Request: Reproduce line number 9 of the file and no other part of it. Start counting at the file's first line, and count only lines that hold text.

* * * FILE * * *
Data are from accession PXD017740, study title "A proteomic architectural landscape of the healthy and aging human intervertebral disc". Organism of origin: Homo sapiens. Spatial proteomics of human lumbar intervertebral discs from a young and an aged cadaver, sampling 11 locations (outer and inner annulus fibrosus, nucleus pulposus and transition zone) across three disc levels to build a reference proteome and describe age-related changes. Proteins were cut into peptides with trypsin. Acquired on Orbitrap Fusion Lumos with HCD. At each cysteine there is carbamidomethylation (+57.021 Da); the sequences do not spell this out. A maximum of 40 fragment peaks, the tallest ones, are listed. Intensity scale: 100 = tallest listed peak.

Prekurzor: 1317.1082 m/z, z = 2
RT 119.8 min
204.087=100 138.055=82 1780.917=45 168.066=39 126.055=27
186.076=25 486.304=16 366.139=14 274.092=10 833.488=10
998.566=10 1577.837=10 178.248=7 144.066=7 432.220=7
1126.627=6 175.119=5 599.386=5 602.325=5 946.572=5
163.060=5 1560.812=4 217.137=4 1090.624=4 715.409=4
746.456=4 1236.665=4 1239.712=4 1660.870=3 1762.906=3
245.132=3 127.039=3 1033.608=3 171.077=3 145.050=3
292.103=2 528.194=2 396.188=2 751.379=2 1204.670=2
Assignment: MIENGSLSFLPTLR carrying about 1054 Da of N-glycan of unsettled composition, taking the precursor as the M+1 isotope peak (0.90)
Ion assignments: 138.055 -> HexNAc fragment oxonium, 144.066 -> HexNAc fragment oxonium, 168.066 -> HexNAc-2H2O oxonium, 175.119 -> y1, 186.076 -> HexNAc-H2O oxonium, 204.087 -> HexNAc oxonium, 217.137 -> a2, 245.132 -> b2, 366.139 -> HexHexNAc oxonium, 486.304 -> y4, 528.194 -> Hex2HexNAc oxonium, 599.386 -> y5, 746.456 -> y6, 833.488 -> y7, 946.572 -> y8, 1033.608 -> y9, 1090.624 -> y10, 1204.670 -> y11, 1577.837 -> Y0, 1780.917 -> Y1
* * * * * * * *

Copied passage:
746.456=4 1236.665=4 1239.712=4 1660.870=3 1762.906=3